The Changing Face Of Trucking

Atlanta, Georgia – It’s no secret the trucking industry is facing significant challenges when it comes to attracting and retaining drivers for its workforce. Right now, nearly a third of all truck drivers are between 45 and 54 years old. According to CBS News, drivers 65 and older now make up 10% of all commercial vehicle operators in the U.S.

Many baby-boomers have had enough of the ever-changing regulations and no longer find the rewards of a trucking career to be worth the frustration and risks. Retirements among this segment of the industry are up significantly according to a 2017 report in Fleet Owner citing a 2017 survey by HireRight. The survey of 4,000 human resources, recruiting, security, and management professionals in the transportation space conducted yearly found that retirement rates among truck drivers jumped a whopping 33% in 2016 and expected to continue to rise.


To make matters worse, nearly a third of new drivers quit within their first 90 days, and 50% quit within the first six months. The industry has long been dominated by a male workforce which makes up about 95% of the driver population. However, the industry is turning to a new demographic to help fill seats.

“We are trying to bring awareness to communities across the country to help people to go into minority communities and speak to both African American and Latino women.”

– Kevin Reid, C.E.O. of National Minority Trucking Association

More and more women, and especially African-American women, are considering a career in trucking according to a new report from  “The average age of the American truck driver now is between 53 and 56 years old, so we have a generation that is going into retirement and we really have to focus on how we are going to recruit the next generation,” Kevin Reid, CEO of National Minority Trucking Association based in College Park, told “We are trying to bring awareness to communities across the country to help people to go into minority communities and speak to both African American and Latino women,” Reid added.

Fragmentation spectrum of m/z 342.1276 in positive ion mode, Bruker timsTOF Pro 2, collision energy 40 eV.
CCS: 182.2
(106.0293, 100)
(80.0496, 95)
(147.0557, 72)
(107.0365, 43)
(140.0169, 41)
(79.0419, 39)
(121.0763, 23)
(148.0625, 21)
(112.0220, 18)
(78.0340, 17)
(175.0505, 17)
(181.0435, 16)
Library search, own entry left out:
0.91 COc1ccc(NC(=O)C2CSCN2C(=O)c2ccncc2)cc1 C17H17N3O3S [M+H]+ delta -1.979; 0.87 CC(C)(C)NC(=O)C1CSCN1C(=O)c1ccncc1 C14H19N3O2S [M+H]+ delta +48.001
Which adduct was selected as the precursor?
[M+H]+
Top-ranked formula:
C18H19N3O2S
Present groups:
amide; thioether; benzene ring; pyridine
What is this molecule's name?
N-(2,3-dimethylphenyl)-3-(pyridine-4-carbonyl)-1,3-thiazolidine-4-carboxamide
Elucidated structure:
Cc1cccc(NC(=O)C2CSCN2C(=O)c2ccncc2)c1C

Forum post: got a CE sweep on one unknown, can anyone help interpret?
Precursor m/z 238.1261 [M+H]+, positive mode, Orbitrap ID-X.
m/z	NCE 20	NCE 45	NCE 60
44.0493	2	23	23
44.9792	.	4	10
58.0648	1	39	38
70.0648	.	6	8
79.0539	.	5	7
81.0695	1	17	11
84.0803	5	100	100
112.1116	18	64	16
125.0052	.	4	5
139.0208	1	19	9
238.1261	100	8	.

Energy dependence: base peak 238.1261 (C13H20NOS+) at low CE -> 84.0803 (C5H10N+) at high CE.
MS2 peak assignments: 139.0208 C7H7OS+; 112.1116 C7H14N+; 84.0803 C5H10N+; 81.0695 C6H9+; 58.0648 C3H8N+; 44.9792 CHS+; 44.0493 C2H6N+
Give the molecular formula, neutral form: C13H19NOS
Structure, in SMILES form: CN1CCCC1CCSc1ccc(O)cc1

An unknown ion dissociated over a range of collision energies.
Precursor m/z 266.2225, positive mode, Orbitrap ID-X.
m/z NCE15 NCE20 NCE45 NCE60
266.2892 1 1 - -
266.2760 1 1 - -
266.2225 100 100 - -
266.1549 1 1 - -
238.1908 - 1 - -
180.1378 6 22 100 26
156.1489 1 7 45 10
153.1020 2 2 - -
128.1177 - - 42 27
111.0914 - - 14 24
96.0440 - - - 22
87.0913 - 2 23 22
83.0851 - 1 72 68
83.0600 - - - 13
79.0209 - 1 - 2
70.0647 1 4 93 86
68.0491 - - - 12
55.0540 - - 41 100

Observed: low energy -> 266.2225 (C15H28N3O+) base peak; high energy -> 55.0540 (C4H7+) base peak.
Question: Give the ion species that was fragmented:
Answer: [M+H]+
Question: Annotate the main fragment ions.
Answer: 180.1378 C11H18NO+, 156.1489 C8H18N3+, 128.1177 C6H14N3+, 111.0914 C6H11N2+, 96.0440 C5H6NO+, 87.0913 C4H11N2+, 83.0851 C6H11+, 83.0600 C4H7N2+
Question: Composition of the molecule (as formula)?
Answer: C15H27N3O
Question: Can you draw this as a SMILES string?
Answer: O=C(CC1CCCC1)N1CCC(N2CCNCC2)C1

Kevin Reid, CEO of National Minority Trucking Association / photo courtesy of

Transportation Nation Network expects this trend to continue as the trucking industry grapples with the effects of pervasive discontent among many of those behind-the-wheel about the current working conditions. From a parking shortage which is creating dangerous situations for drivers, to restrictive regulations making it extremely difficult to grow a small trucking business; the trucking industry must look beyond just recruiting in new demographic areas if it wants to adequately solve this issue. Working conditions must improve for truckers inside the cab and sleeper, at the shipper/receiver, and inside operations departments of trucking companies if the industry is going to sufficiently revitalize the driver pool for years to come.

While we are pleased the industry is expanding opportunities to people in communities who have historically been somewhat of an afterthought, it’s unrealistic for industry stakeholders to expect retention and job satisfaction rates among truckers to improve by simply changing the demographics of people they put in their trucks. All people, regardless of race, ethnicity, religion or gender expect a reasonable level of safety and respect for the contributions they make. Most everyone would agree, we still have a long way to go.

Video report is shared courtesy of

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